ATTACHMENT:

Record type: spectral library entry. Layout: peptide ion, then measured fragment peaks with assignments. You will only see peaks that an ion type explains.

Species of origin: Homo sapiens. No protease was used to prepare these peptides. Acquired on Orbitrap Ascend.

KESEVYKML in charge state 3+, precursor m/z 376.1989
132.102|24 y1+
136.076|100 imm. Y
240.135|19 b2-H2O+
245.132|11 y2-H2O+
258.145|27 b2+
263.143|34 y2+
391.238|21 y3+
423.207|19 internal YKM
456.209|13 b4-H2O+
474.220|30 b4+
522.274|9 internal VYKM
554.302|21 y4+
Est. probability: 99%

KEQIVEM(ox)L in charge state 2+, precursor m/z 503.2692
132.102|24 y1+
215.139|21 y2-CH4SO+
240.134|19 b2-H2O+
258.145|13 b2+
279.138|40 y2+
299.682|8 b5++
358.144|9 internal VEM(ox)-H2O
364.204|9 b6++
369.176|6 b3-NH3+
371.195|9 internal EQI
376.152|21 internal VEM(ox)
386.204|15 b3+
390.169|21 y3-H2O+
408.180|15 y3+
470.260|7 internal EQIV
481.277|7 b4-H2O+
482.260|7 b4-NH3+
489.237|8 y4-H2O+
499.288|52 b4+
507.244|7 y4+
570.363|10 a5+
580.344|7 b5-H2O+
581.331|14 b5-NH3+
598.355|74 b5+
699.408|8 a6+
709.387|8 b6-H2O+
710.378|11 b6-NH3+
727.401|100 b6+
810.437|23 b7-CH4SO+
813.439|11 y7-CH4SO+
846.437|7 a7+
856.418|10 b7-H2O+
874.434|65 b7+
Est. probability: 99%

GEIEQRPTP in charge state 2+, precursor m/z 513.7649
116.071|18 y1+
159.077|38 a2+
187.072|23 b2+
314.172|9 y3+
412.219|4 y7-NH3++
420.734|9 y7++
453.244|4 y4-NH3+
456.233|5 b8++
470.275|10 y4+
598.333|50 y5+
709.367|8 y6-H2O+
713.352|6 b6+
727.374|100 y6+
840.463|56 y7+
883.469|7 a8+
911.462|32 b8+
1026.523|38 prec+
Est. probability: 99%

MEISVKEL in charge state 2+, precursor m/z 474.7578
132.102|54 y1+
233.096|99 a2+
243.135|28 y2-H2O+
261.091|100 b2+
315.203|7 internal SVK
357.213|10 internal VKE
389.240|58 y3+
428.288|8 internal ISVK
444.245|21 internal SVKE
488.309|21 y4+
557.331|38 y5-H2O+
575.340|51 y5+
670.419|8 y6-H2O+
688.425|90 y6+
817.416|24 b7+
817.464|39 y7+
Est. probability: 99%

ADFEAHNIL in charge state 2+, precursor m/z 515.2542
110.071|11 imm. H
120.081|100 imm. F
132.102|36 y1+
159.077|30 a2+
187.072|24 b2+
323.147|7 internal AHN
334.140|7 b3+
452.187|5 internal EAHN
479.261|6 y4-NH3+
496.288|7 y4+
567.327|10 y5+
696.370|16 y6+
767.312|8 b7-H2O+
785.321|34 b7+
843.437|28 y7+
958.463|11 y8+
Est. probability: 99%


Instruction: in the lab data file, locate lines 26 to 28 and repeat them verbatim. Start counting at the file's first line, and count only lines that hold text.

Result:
369.176|6 b3-NH3+
371.195|9 internal EQI
376.152|21 internal VEM(ox)